Just a few hours before his rally in Ohio on June 26, it was announced that former president Donald Trump created a verified account on Rumble – a video platform that serves as an alternative to YouTube.
Liz Harrington, a spokesperson for the former President, told Reuters that joining Rumble was in addition to the former president’s plan to start his own platform. Earlier this month, the Trump team shut down his recently-launched blog, and have not given details on the proposed new platform.
Andrew Torba, the CEO of Gab, recently noted though that the moment it was announced former President Trump joined Rumble, the platform immediately changed their public terms of service to ban ‘antisemitic hate speech’ and ‘racism.’
“On the day President Trump joined Rumble they changed their terms of service to ban “hate speech” with an explicit ban on “anti-semitic” messages, also known as any and all criticism of Israel and/or Jewish people. No mention of banning Anti-White hatred, which is still allowed. According to WayBackMachine a few days prior their terms did not include these things. Check it for yourself,” Torba said on his platform Gab.
Before Trump Joins Rumble
After Trump Joins Rumble:
This comes after the report claiming that Jared Kushner – Trump’s Jewish son-in-law – allegedly would not allow former President Trump to use the Gab platform unless the platform banned every user and channel that criticized Israel.
Torba said that Mr Trump was considering taking over the account they have aggregating statements and press releases made by Trump, but that Jared Kushner, Trump’s son-in-law, blocked Trump’s access to Gab at the last minute.
The news also follows Texas Governor Greg Abbott recently declaring that the pro-free speech social media website was an “anti-Semitic” platform, and that it and it’s users ‘have no place in Texas.’ Following the random declaration, internet sleuths responded by pointing out that the Texas GOP had a verified Gab account that they were active on.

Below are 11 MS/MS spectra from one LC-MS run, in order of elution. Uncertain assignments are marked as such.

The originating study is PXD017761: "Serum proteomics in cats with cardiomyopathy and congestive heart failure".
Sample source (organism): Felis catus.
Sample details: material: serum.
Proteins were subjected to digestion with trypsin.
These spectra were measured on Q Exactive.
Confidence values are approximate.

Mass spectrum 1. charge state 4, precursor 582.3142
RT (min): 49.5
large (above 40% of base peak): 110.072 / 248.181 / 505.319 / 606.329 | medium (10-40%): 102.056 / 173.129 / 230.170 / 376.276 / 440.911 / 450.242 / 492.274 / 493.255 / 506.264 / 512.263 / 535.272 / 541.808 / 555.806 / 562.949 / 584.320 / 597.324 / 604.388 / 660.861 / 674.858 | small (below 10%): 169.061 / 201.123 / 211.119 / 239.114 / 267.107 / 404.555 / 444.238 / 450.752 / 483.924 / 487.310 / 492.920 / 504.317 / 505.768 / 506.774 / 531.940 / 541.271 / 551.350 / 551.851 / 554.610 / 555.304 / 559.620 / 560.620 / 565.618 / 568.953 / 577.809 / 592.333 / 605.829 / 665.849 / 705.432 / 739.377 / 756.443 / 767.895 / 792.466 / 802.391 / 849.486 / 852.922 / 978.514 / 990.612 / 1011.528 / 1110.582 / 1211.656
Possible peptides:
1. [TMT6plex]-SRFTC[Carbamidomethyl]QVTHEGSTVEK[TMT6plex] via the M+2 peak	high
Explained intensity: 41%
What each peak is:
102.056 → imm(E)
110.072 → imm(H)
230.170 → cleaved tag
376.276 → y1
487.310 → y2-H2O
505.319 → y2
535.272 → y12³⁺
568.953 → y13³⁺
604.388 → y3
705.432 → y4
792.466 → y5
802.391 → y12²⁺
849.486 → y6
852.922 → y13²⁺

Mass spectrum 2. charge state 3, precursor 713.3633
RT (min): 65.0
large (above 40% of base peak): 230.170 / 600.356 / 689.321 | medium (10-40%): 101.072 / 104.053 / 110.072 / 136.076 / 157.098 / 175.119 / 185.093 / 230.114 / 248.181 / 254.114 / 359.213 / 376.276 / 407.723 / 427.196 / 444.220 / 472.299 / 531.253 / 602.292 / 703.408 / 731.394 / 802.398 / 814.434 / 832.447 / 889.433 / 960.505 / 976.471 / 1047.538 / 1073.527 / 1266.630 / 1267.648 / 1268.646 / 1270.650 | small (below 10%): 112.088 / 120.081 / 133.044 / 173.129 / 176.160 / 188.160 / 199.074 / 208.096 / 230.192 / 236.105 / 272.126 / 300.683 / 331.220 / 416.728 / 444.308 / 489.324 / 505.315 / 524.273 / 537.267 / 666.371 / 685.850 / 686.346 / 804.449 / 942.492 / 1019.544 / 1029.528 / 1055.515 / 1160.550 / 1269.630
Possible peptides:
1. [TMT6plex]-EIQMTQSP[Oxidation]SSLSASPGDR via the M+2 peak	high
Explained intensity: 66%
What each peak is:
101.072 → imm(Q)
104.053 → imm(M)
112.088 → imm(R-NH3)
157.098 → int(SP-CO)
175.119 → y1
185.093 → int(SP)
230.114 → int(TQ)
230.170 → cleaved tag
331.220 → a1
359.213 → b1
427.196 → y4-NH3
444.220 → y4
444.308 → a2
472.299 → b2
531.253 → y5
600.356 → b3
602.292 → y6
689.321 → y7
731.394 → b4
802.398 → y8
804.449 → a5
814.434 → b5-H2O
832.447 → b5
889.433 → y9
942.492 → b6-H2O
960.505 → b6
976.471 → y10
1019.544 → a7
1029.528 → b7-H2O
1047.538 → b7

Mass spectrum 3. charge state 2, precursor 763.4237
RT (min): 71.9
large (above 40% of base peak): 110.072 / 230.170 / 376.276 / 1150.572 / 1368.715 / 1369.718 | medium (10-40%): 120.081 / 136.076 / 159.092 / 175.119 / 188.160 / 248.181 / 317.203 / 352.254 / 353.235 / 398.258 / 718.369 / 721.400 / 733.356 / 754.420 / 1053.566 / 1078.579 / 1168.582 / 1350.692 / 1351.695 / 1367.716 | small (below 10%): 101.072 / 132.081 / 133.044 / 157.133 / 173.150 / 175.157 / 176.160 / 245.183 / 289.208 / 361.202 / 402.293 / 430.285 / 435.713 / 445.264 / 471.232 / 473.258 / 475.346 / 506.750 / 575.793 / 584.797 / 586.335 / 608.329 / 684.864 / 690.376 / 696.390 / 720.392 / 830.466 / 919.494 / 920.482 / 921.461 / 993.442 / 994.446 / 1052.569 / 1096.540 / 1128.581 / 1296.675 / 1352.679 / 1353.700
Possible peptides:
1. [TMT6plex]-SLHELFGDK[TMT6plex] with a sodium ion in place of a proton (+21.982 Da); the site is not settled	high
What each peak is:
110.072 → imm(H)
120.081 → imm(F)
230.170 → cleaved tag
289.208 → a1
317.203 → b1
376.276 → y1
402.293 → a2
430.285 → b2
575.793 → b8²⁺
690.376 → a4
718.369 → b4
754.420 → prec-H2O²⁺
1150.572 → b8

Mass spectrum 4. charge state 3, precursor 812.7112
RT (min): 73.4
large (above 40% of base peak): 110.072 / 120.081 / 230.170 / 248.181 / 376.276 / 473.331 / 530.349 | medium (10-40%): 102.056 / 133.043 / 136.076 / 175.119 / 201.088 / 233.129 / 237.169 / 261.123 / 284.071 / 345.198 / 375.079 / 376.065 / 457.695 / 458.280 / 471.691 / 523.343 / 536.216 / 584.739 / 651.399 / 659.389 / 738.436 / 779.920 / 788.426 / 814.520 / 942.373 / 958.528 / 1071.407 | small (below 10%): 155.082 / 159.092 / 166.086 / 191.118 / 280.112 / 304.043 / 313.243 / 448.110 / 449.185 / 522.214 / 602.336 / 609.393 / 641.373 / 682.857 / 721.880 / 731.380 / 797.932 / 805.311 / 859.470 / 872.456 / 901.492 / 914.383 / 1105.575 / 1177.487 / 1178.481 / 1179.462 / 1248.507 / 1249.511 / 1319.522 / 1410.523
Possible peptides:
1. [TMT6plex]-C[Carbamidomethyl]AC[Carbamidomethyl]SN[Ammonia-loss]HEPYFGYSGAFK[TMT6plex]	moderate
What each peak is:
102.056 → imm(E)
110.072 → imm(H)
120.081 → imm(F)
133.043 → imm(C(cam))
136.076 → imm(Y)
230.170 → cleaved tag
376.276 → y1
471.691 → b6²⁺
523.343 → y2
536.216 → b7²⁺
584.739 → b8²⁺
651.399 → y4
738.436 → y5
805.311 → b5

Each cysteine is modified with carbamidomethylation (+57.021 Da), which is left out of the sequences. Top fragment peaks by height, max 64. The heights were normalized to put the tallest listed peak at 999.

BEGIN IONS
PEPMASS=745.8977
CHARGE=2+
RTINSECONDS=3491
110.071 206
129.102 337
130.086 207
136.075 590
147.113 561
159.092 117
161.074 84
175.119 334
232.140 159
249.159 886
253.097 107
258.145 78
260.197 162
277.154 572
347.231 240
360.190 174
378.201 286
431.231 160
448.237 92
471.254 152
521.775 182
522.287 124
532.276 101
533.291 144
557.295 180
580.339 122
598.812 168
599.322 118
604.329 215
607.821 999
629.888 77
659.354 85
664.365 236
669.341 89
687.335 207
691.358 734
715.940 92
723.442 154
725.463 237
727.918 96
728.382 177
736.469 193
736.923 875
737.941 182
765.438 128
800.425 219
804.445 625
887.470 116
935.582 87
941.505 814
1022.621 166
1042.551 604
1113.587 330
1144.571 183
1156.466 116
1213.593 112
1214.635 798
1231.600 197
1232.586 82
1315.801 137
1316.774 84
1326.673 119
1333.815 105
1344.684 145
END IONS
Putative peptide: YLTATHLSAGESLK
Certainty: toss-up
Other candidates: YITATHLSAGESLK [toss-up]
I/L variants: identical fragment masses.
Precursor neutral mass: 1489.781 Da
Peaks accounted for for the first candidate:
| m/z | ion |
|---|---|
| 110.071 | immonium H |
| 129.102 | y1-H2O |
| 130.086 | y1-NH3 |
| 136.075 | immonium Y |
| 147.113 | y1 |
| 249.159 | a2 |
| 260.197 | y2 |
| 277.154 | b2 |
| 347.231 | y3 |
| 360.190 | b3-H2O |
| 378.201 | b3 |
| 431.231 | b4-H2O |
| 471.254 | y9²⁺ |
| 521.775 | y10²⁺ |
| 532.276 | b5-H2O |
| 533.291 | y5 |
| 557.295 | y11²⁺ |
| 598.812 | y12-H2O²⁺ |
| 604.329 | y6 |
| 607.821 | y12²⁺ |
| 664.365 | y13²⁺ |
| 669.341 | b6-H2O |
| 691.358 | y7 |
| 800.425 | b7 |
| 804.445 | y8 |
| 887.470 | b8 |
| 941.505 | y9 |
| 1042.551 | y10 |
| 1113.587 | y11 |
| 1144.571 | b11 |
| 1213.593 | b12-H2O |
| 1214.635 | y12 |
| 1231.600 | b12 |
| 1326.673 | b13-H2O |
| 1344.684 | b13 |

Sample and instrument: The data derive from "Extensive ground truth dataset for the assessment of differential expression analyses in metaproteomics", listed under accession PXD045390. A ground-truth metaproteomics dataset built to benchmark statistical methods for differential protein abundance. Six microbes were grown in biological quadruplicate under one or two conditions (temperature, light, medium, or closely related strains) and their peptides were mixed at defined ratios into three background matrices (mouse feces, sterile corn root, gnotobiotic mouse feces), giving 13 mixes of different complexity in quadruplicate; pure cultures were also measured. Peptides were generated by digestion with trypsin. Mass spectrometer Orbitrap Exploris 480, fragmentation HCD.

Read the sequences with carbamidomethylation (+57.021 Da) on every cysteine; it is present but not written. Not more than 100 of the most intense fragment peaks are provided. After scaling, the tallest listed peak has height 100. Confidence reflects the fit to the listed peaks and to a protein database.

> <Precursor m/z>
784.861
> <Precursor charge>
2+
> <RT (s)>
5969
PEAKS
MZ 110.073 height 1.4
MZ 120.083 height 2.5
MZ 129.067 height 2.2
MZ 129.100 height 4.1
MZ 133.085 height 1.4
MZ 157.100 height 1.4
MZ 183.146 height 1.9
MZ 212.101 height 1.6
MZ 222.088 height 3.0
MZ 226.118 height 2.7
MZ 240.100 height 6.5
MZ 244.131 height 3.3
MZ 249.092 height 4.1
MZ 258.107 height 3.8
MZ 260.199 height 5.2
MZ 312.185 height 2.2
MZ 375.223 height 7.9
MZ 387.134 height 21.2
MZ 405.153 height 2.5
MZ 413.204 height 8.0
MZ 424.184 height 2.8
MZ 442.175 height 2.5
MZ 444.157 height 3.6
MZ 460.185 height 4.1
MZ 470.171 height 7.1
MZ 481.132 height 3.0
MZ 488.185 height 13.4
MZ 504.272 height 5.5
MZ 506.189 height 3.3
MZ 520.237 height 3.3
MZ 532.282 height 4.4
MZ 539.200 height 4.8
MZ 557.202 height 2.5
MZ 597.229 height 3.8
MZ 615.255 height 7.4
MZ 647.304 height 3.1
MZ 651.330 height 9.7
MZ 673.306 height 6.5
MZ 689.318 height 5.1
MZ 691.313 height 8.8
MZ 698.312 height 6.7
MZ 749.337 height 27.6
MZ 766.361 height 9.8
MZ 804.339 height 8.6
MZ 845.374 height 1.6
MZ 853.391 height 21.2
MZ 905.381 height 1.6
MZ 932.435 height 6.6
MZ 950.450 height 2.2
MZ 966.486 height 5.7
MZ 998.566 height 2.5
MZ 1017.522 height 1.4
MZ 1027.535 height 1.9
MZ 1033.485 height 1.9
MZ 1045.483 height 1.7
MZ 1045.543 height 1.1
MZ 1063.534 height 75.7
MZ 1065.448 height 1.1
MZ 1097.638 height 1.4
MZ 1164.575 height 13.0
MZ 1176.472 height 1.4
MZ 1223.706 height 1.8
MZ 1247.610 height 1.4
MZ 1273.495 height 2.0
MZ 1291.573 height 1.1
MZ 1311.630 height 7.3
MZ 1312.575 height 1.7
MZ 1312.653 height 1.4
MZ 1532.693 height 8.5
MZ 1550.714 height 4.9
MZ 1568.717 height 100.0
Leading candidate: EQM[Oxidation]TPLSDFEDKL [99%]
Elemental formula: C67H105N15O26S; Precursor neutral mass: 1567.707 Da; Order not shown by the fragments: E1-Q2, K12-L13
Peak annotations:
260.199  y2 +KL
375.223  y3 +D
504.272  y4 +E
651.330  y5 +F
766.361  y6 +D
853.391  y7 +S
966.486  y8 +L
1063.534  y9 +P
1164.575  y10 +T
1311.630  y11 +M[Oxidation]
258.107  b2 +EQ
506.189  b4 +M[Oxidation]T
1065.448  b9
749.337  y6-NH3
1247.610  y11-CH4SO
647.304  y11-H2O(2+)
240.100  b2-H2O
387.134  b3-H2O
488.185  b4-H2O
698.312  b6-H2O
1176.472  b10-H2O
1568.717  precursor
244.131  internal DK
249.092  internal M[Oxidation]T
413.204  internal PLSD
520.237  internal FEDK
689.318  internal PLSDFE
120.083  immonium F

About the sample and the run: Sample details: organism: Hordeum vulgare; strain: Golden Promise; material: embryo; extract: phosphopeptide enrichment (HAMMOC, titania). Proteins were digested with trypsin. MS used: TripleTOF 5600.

Directly after Governor Abbott made his statements however, the SREC voted to delete the Texas GOP Gab account on a 35-25 vote. The news was broken by the Texas Republican Initiative, which claims they support free speech for all Texans.
What the Trump team considers to be antisemitic is more obscure than what the meaning of the word ‘racism’ has become.
In an op-ed for the New York Times, Jared Kushner claimed that being against zionism is antisemitic, despite many Jews being against zionism themselves.
“The Remembrance Alliance definition makes clear what our administration has stated publicly and on the record: Anti-Zionism is anti-Semitism. The inclusion of this language with contemporary examples gives critical guidance to agencies enforcing Title VI provisions,” Kushner wrote.
Under the State Department’s formal definition of ‘antisemitism,’ it lists accusing Jewish citizens of being more loyal to Israel than the country in which they reside as a bullet point of what it means to be ‘antisemitic.’
Jewish Americans are the only group of people in the country that have received a formal definition by the US government, defining what it means to hold prejudice against them. The list is long and this is just one of the many bullet points.
Under this formal definition, accusing People like Jonathan Pollard or Sheldon Adelson of having more loyalty to Israel than to their birth country would mean that you are ‘antisemitic.’ Accusing any other group of people of holding dual loyalty however is not controversial.
According to Jewish American NY times writer Bret Stephens, putting America first is also antisemitic, and puts the country of Israel at risk.
But even some Jews take issue with the broad definition of antisemitism.
The truth is that Zionism is simply a political ideology, and in a hearing regarding the ever-expanding definition of antisemitism, two Jewish Americans described that the state department’s definition was extremely flawed.
They noted that Theodor Herzl, the founder of Zionism, made it clear that ‘Jews are one people,’ and therefore it is useless to be loyal to the country in which they reside.
Another bullet point listed under the state department’s definition of ‘antisemitism’ is ‘accusing Jews as a people of being responsible for real or imagined wrongdoing committed by a single Jewish person or group, or even for acts committed by non-Jews.’
This sounds a lot like what many college professors, politicians, political pundits, and activist groups are doing to white people. Accusing all white people of being responsible for real or imagined wrongdoing committed by a single white person or a group of white people.